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Number 12: Summer 2016

Transference Anxiety and the Failure of Our Fathers

Paul Verhaeghe

Transference and the Not-All 

In his first theories Lacan will endorse the Freudian father. In his later theory, he will share Freud’s doubt and give it a structural explanation. This shift in Lacan’s thinking is quite spectacular: from the almost religious paternal metaphor, with the Name-of-the-Father and the phallus as the massive answers to the desire of the crocodile mother, to the ‘There is no Other of the Other’. In this shift, the original reassuring function of the Freudian father turns into its Lacanian opposite. Instead of guaranteeing that the primal father exists, it is the function of the father to guarantee that something is lacking, that the big Other is not whole. This opens a pathway for the subject to assume symbolic castration and to leave the all-embracing determinism of the imaginary order behind him (for an in-depth study, see Verhaeghe, 2009). It is the basis for human creativity.

The very idea of symbolic castration is unthinkable in Freudian theory. In Lacanian praxis, it is crucial and it presents a radical reversal in matters of transference. Based upon his theory and his personality, Freud used to take the guaranteeing paternal position towards his patients. Based upon Lacan, the analyst—insofar as she or he wants to guarantee something—will take the opposite stance: that is, there is no final closure, there is a lack and an opening in matters of desire and enjoyment, and this opens a possibility for change.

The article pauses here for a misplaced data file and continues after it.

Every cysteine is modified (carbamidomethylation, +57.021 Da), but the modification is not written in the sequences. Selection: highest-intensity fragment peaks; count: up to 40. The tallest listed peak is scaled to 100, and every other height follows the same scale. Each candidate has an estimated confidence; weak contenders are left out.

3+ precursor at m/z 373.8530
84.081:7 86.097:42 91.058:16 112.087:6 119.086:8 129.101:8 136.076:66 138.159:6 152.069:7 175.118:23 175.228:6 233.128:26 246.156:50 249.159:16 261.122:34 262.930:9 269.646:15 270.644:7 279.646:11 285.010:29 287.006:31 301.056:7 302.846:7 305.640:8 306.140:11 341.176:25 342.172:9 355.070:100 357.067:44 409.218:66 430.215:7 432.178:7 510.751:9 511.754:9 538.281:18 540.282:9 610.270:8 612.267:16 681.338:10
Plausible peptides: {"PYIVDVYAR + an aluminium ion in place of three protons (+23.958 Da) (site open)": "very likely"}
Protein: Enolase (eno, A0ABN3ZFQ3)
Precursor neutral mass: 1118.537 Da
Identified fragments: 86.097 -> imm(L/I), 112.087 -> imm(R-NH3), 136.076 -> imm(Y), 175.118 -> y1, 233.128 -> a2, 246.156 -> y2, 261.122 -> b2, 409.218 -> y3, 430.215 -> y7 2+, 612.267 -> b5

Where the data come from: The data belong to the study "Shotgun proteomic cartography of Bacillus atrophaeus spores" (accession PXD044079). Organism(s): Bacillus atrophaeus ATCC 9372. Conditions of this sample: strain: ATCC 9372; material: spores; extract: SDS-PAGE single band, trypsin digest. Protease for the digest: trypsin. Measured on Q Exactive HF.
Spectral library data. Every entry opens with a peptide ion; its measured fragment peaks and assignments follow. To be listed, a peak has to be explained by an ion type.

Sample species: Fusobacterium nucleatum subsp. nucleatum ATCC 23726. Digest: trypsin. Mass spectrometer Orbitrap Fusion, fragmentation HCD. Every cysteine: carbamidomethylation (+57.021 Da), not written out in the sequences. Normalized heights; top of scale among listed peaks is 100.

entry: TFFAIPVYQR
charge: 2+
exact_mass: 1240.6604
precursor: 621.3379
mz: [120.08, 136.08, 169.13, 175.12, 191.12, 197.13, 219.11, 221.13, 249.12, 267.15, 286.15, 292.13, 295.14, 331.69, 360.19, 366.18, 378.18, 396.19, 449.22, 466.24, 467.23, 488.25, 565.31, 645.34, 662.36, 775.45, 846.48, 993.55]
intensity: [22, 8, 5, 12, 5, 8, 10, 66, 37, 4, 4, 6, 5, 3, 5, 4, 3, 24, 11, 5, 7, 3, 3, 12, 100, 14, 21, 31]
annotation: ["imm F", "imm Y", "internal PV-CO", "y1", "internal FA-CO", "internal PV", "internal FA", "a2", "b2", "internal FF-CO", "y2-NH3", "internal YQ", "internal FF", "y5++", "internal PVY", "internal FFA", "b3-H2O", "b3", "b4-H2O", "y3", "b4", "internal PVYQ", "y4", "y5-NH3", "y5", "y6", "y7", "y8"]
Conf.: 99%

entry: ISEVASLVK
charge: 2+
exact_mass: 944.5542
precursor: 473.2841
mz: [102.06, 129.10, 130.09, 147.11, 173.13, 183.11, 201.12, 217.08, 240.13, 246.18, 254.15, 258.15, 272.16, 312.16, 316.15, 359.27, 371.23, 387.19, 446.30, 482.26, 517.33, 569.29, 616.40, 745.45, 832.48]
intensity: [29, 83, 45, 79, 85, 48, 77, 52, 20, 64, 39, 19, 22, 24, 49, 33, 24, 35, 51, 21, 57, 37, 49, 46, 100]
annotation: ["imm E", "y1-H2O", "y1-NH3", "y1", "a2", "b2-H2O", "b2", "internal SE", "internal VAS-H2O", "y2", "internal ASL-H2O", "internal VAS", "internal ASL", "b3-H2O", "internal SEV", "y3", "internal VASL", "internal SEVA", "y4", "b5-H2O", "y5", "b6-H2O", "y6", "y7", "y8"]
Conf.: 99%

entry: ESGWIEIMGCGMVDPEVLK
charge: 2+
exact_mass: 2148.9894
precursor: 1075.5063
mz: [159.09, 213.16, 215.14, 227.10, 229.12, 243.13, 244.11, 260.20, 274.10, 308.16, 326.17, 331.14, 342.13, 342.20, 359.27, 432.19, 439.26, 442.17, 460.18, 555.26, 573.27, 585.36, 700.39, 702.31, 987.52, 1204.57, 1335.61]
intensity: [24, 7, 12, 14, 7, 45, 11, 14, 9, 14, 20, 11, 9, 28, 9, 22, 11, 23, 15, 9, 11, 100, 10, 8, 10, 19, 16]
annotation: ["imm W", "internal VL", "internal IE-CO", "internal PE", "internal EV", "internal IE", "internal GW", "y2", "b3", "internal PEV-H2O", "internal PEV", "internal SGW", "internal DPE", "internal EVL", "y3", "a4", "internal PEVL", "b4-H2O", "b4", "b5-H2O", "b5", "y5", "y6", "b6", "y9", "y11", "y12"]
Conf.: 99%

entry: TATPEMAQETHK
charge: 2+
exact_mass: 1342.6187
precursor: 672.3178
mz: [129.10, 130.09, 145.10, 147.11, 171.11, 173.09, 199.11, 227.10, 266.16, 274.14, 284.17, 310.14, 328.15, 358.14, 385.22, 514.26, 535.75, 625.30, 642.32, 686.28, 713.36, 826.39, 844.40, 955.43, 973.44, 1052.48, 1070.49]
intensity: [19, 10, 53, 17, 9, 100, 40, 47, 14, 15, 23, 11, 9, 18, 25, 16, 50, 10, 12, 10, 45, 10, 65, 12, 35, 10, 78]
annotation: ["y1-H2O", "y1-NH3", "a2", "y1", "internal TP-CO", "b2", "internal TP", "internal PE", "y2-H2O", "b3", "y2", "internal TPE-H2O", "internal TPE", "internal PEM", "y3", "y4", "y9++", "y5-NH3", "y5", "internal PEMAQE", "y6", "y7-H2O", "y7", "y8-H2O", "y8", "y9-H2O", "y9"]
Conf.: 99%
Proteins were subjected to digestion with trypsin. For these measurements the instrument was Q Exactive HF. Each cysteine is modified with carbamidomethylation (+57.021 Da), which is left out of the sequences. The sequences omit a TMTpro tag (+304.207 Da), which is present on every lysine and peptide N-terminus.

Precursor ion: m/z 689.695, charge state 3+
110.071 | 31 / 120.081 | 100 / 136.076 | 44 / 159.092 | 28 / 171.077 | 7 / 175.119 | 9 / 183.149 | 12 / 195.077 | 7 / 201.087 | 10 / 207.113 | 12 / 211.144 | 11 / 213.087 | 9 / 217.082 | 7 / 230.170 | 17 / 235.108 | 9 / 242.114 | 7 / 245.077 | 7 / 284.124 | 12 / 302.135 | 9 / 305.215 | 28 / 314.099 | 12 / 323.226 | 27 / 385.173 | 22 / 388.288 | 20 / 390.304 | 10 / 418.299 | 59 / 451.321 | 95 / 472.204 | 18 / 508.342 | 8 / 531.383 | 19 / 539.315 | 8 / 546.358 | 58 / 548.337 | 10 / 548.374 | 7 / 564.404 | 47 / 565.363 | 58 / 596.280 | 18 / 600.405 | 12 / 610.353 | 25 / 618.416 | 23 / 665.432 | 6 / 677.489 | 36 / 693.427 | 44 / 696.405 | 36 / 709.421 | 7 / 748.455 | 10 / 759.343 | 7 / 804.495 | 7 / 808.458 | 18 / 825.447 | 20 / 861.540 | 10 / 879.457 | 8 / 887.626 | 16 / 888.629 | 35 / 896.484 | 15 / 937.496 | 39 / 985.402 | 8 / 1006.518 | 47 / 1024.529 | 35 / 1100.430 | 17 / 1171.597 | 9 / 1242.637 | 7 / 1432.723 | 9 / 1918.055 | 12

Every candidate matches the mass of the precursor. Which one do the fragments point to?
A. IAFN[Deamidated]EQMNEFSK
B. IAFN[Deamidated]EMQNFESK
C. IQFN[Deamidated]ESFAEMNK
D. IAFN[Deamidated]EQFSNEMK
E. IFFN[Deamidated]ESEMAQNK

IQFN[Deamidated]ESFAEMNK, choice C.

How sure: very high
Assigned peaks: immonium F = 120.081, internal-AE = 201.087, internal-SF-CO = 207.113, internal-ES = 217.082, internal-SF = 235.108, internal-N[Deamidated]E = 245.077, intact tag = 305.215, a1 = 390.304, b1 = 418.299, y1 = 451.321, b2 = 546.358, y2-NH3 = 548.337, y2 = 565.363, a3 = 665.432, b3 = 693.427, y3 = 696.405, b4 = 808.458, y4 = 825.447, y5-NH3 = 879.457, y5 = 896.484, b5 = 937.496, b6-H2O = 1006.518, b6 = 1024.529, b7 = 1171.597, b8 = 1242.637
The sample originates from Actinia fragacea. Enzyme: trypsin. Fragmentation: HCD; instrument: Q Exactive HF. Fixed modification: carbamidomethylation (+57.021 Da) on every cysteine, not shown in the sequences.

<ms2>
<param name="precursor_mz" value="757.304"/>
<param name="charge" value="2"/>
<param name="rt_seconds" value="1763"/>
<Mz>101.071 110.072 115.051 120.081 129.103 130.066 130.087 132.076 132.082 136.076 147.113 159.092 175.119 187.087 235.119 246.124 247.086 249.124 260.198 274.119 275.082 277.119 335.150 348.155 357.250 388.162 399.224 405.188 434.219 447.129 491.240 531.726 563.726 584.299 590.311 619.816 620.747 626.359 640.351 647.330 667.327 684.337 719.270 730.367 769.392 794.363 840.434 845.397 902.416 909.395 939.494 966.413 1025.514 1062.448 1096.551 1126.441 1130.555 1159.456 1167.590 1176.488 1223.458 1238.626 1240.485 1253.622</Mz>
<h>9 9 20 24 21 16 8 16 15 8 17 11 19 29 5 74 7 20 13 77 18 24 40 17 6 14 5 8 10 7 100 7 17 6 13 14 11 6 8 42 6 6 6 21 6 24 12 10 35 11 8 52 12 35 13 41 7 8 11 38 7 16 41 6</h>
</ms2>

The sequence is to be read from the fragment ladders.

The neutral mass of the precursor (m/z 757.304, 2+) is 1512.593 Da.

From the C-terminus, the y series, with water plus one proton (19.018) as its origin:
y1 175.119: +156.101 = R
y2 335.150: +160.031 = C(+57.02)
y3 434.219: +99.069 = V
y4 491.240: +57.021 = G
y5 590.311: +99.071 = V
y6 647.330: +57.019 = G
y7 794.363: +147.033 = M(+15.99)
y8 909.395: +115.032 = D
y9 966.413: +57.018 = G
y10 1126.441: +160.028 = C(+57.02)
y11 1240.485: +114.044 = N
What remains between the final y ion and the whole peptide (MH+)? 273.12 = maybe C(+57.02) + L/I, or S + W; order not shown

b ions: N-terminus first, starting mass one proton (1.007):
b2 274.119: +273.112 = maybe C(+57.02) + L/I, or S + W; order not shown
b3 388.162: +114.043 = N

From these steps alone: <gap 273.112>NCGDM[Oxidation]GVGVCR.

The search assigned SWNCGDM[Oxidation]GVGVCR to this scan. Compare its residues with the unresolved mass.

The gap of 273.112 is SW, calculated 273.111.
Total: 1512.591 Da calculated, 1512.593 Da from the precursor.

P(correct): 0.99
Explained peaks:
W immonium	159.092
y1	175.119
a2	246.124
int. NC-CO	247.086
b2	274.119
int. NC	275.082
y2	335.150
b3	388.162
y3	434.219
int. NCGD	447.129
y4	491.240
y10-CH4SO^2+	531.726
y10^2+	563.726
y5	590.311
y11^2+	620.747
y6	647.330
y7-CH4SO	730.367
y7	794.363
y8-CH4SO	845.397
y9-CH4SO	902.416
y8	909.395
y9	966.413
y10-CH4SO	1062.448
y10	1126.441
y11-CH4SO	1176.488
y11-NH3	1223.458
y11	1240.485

‘Castration’ then is just another denomination for the human condition. It is no longer castration, because that expression still refers to a phallic omnipotence. The better term is ‘the not-all’. From that point onwards—that is the recognition of the not-all—the subject needs to rethink his individual position towards authority. In the best of cases, the mourning for the failed father may give birth to a subject that is able to make a number of choices, knowing that there is no final answer.

The trouble for a Lacanian analyst is that every analysis starts with a transference that puts him in the position of the subject who is supposed to know. Meaning in the position of the Freudian father. This position is impossible, and as long as this transference is at work, psychoanalysis is a sham—une escroquerie—with the analyst as an impostor, as Lacan said in 1977, in Belgium of all places (Lacan, 1981). No wonder that he considered shame to be the most appropriate affect for the position of the father.

This brings me back to my introduction, as it explains my anxiety today, when starting an analysis with someone new. Will I be able to take this position without being the dupe of it? Or, without making the patient the dupe of it? How can I help someone to traverse his basic fantasy with the result that he can make his own choices? The analytical discourse is the reverse of the discourse of the master, and the formula of the analytical discourse shows that the analyst has to take the place of the object a. But this is an impossible position as well and requires creativity from us—there is no recipe.